“Acorn is heavily involved in Gov. Jon Corzine’s get-out-the-vote operation, but is maintaining a low profile at the insistence of the Corzine campaign,” Matthew Vadum, senior editor of the conservative Capitol Research Center think tank, tells Newsmax. “If Corzine manages to win reelection, he doesn’t want the victory tainted by his close association with Acorn.”
Wall Street Journal columnist and author John Fund wrote Tuesday that “Plenty of reasons exist for suspecting absentee fraud may play a significant role in tomorrow’s Garden State contests.”
GOP challenger edges ahead of Corzine in NJ
Bettors Split Between Corzine-Christie in New Jersey
Can Christie Beat the Other Boys In Jersey?
President Obama Robocalls for Gov. Corzine in New Jersey
And don’t forget to vote in New York 23.
In the upstate New York House race that has attracted national attention, Doug Hoffman, the Conservative Party candidate now embraced by the GOP, leads Democrat Bill Owens by 41 percent to 36 percent with 6 percent backing Republican Assemblywoman Dede Scozzafava, who dropped out of the race on Saturday, according to a Siena College poll conducted Nov. 1. Eighteen percent are undecided, The margin of error is 4 points.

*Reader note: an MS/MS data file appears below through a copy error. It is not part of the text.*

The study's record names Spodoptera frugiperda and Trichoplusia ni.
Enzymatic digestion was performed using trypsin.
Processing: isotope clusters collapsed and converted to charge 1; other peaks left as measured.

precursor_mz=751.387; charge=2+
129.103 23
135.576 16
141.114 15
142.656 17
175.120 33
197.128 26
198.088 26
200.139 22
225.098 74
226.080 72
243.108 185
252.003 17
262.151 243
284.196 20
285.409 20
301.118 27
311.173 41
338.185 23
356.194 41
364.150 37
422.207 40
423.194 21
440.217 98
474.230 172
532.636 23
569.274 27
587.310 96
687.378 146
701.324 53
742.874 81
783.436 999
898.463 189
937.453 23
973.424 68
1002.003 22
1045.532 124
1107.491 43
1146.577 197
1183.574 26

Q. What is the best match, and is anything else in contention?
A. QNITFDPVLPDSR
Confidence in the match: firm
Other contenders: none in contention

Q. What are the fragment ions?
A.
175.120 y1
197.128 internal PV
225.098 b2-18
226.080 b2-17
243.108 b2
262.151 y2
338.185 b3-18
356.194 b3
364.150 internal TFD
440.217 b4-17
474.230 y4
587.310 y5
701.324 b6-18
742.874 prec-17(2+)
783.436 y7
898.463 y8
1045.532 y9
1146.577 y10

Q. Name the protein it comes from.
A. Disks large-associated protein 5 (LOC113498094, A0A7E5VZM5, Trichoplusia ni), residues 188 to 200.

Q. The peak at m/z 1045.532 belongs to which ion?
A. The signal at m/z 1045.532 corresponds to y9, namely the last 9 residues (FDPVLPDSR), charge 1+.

The number of undecided voters is now double what it was in Siena’s last poll, when Scozzafava was still in the race.
“Hoffman continues to demonstrate momentum, picking up six points since Scozzafava pulled out,” said Siena’s Steven Greenberg. “It appears, however, that the majority of Scozzafava’s supporters have gone to neither Hoffman nor Owens, but rather into the undecided column.”
The NY-23 special election on Tuesday has the attention of the White House at the highest levels, with White House sources saying that the endorsement of Democrat Bill Owens by “Republican” Dede Scozzafava came only after a call from White House chief of staff Rahm Emanuel asking that she throw her support behind the Democrat.
NY 23, are you going to let the Obama White House control your Republican candidates?
Ain’t but one Republican still in the NY 23 race, vote accordingly.
And, if you live in Virginia, you can phone the win in, but you still have to actually get off your collective Republican asses and vote for McDonnell, nuke the election from orbit, just to make sure.
/finally, if you’re a Democrat, remember, you get to vote on Wedbesday, 11/4/09
Filed under: Blog Entry | Tagged: Absentee Ballots, ACORN, Association Of Community Organizations For Reform Now, Barack Obama, Camden, Capitol Research Center, Chris Christie, County Clerks, Democrats, Elections, Florida 2000, Garden State, Governor, Handwriting Analysis, John Fund, Jon Corzine, New Black Panther Party, New Jersey, New York, New York's 23rd Congressional District, Newsmax, Paul Josephson, Pennsylvania, Philadelphia, Provisional Ballots, Rahm Emanuel, Republicans, secr, Secretary of State, Siena College Poll, Steven Greenberg, U.S. Justice Department, Vote, Vote Recount, Voter Fraud, Voting, Wall Street Journal | Leave a comment »